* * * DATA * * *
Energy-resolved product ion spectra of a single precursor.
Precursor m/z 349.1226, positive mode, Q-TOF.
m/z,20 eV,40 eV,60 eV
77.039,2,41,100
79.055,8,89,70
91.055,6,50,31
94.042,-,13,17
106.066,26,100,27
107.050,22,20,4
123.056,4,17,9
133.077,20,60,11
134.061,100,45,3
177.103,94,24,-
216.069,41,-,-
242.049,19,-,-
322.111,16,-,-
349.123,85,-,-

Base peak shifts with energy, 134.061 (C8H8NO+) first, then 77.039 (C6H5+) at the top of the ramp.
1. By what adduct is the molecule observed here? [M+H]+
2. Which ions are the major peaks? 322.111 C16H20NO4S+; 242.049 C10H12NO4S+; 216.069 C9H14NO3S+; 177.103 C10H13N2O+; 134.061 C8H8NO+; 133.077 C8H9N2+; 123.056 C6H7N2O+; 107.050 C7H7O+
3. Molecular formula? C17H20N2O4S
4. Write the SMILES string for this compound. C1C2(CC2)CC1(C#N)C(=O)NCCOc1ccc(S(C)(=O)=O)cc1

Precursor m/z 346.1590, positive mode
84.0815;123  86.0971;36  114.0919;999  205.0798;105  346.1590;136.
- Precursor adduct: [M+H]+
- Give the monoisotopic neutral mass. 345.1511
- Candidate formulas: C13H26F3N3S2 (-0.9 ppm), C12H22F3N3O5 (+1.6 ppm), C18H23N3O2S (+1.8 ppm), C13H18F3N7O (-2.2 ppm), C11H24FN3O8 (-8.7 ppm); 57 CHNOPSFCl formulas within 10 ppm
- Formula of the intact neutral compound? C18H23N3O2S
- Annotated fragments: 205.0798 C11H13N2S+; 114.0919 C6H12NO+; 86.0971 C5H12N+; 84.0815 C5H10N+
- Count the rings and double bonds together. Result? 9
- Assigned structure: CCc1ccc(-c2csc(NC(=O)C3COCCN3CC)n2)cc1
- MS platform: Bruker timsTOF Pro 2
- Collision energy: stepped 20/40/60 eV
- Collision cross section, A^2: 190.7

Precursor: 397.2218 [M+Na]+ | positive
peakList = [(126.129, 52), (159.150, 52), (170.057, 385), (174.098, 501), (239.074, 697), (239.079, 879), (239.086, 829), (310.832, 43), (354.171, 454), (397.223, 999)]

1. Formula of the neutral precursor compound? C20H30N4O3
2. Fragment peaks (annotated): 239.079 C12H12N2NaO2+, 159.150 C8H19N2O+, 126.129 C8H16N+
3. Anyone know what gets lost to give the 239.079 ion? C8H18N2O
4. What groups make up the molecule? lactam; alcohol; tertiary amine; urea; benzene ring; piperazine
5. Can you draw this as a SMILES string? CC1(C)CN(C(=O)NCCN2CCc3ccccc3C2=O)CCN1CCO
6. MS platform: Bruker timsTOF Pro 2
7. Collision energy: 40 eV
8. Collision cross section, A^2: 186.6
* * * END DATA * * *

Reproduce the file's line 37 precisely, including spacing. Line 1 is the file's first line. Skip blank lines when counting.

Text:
1. Formula of the neutral precursor compound? C20H30N4O3